Next Article in Journal
A Food, a Bite, a Sip: How Much Allergen Is in That?
Next Article in Special Issue
Creatine Supplementation in Children and Adolescents
Previous Article in Journal
Association between Depression, Lifestyles, Sleep Quality, and Sense of Coherence in a Population with Cardiovascular Risk
Previous Article in Special Issue
Potential of Creatine in Glucose Management and Diabetes

Creatine Supplementation and Brain Health

Applied Physiology & Nutrition Research Group, Rheumatology Division, School of Physical Education and Sport, Faculdade de Medicina FMUSP, Universidade de Sao Paulo, Sao Paulo 01246-903, Brazil
Food Research Center, University of São Paulo, Sao Paulo 05508-080, Brazil
FSPE Applied Bioenergetics Lab, University of Novi Sad, 21000 Novi Sad, Serbia
Department of Health, Nutrition, and Exercise Science, Messiah University, Mechanicsburg, PA 17055, USA
Author to whom correspondence should be addressed.
Academic Editor: Richard B. Kreider
Nutrients 2021, 13(2), 586;
Received: 18 January 2021 / Revised: 3 February 2021 / Accepted: 4 February 2021 / Published: 10 February 2021
(This article belongs to the Special Issue Creatine Supplementation for Health and Clinical Diseases)
There is a robust and compelling body of evidence supporting the ergogenic and therapeutic role of creatine supplementation in muscle. Beyond these well-described effects and mechanisms, there is literature to suggest that creatine may also be beneficial to brain health (e.g., cognitive processing, brain function, and recovery from trauma). This is a growing field of research, and the purpose of this short review is to provide an update on the effects of creatine supplementation on brain health in humans. There is a potential for creatine supplementation to improve cognitive processing, especially in conditions characterized by brain creatine deficits, which could be induced by acute stressors (e.g., exercise, sleep deprivation) or chronic, pathologic conditions (e.g., creatine synthesis enzyme deficiencies, mild traumatic brain injury, aging, Alzheimer’s disease, depression). Despite this, the optimal creatine protocol able to increase brain creatine levels is still to be determined. Similarly, supplementation studies concomitantly assessing brain creatine and cognitive function are needed. Collectively, data available are promising and future research in the area is warranted. View Full-Text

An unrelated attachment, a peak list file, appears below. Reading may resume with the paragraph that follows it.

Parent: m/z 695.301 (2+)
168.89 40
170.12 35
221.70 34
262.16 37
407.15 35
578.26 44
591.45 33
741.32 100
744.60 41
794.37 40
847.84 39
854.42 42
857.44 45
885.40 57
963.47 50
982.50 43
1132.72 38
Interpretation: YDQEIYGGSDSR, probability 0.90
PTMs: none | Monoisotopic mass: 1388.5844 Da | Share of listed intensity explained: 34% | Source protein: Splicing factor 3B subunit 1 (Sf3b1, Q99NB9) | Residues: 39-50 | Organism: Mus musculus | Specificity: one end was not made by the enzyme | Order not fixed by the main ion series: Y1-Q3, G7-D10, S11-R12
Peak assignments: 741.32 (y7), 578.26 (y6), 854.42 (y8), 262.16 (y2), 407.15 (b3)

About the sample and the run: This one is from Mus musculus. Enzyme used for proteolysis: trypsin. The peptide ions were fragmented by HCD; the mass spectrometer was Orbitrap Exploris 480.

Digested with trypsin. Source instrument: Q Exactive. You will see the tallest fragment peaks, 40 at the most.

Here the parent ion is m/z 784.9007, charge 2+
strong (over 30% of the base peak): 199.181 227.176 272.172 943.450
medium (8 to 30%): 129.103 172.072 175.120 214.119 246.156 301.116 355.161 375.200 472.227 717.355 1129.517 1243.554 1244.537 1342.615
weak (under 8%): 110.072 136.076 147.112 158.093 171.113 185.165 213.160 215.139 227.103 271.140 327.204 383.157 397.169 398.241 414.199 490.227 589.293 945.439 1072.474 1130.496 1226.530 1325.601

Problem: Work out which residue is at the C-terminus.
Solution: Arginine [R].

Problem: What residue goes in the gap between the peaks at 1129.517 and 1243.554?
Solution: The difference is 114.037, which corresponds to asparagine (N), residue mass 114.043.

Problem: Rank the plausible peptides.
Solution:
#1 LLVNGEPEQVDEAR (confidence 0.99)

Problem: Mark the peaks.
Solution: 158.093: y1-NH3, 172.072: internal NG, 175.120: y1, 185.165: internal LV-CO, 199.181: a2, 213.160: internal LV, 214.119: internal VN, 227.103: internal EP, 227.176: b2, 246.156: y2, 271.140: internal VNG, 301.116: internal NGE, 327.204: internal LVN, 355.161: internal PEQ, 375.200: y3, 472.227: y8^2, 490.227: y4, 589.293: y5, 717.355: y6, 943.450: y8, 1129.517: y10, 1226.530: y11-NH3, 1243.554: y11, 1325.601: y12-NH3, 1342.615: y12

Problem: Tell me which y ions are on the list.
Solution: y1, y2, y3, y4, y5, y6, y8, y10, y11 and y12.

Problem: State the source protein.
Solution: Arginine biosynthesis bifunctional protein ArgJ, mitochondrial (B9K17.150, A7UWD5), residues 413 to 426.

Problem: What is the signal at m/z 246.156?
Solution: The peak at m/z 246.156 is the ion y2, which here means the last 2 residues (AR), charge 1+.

Keywords: phosphorylcreatine; dietary supplement; cognition; brain injury; concussion phosphorylcreatine; dietary supplement; cognition; brain injury; concussion
Show Figures

Figure 1

MDPI and ACS Style

Roschel, H.; Gualano, B.; Ostojic, S.M.; Rawson, E.S. Creatine Supplementation and Brain Health. Nutrients 2021, 13, 586.

AMA Style

Roschel H, Gualano B, Ostojic SM, Rawson ES. Creatine Supplementation and Brain Health. Nutrients. 2021; 13(2):586.

Chicago/Turabian Style

Roschel, Hamilton, Bruno Gualano, Sergej M. Ostojic, and Eric S. Rawson 2021. "Creatine Supplementation and Brain Health" Nutrients 13, no. 2: 586.

Find Other Styles
Note that from the first issue of 2016, MDPI journals use article numbers instead of page numbers. See further details here.

Article Access Map by Country/Region

Back to TopTop